Most students expressed that learning English felt like picking up another subject, like math—an assessment tool to measure academic performance, as one student put it. Their experiences were limited to memorizing vocabulary terms and grammar rules without properly applying that they had learned. After their exams were done, they would forget everything.

Besides opportunities for conversations, one Korean student said there’s an aspect of shame Koreans run into. They’re afraid to make any mistakes, he said, and they miss out on speaking because they worry about trying to sound perfect.

Overall, the interviewees agreed that learning English should be more fun and cultivated at an early age as an important communication skill instead of a mandatory subject. The education system needs to go away from treating English as “a problem to be solved, like a math problem.”

Take a look at what else the young Japanese and South Koreans had to say below.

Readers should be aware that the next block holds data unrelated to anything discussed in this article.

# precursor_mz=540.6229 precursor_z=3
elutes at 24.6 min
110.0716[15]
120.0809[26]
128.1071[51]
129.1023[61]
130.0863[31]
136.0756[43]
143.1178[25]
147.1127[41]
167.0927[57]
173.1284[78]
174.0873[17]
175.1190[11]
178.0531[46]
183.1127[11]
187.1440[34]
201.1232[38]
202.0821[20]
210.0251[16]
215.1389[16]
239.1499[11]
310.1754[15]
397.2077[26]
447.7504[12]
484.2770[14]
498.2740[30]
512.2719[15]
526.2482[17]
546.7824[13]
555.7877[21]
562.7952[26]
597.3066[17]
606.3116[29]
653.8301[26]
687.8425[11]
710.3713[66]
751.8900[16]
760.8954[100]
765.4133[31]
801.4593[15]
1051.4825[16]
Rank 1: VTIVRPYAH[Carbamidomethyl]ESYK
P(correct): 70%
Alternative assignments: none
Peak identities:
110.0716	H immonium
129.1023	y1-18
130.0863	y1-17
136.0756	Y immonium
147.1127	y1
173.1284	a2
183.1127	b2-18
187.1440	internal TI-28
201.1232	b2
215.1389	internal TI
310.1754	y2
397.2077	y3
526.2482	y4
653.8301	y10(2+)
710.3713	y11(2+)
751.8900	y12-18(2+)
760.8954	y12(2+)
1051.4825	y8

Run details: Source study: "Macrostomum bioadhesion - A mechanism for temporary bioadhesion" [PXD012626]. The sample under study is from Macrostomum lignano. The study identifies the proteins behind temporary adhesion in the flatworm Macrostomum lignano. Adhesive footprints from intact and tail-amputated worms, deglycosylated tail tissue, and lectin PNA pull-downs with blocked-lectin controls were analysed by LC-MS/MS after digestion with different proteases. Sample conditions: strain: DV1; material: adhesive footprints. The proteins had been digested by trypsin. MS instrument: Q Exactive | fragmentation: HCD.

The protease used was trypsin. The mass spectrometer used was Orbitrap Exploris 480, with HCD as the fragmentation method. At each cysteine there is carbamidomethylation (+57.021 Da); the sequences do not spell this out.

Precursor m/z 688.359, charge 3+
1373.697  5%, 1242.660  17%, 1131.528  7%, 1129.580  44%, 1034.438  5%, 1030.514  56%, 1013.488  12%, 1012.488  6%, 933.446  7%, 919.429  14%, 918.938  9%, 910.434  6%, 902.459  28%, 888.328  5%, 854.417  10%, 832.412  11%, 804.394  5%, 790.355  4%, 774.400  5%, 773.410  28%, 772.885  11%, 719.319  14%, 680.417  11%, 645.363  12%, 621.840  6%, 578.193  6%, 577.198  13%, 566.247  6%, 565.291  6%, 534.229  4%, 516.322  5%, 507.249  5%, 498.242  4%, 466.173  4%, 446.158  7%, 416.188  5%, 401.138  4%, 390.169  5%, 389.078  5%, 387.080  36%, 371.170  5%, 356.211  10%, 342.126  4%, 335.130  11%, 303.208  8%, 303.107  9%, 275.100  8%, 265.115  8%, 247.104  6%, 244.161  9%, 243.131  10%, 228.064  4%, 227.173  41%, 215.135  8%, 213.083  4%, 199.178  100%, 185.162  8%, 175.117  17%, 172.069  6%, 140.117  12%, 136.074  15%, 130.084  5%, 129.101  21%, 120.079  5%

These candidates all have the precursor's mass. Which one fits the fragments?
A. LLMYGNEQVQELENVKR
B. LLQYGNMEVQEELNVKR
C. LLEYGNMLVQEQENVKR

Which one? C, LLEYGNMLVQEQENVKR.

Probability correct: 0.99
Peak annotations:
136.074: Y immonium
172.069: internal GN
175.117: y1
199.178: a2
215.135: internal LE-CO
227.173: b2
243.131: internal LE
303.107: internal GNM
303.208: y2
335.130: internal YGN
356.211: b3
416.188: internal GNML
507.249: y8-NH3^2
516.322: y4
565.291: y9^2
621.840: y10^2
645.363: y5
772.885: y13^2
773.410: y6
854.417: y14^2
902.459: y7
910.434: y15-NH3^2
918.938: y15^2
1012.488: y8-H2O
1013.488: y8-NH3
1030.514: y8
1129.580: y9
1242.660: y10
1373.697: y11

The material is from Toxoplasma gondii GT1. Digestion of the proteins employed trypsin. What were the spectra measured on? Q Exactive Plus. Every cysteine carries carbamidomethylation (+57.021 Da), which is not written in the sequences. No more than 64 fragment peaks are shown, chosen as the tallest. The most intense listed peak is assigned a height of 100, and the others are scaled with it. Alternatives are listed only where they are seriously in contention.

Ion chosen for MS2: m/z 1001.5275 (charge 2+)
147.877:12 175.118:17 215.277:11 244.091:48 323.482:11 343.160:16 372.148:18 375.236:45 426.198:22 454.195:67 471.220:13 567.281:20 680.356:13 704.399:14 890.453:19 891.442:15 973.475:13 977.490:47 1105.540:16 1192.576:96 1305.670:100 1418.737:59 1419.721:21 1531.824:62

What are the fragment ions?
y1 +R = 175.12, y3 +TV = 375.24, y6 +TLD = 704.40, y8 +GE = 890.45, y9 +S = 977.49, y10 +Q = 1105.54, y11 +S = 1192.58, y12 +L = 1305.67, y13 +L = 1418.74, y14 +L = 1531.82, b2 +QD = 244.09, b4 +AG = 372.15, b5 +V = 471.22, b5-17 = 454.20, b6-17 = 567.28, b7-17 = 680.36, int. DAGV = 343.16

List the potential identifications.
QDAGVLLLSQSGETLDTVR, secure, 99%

Reader Grace Lung pointed out that Asian Boss, an Australia-based channel, interviewed their subjects in Sydney in an area where many international students hang out. Thank you for the heads up, and we apologize for our error.

(H/T to RocketNews24)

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Student

South Korea Develops Smartphone Apps to Help Curb Student Suicide

by JAMES S. KIM | @james_s_kim
jamesskim@iamkoream.com

The South Korean government has been developing a number of smartphone apps to help warn parents when their child might be at risk for suicide, the Education Ministry announced Friday.

The ministry is hoping to introduce the apps immediately, as they are programmed to detect “suicide-related” trigger words used by children on social networks, messages or Internet searches from their phones. The children’s parents would then receive an alert from the app on their own phone.

The apps are not mandatory for parents to use, but the hope is to bring down South Korea’s alarmingly high suicide rate, which is one of the highest among Organization for Economic Co-operation and Development (OECD) member nations. According to the Education Ministry, 878 students took their own lives between 2009 and 2014, including 118 last year.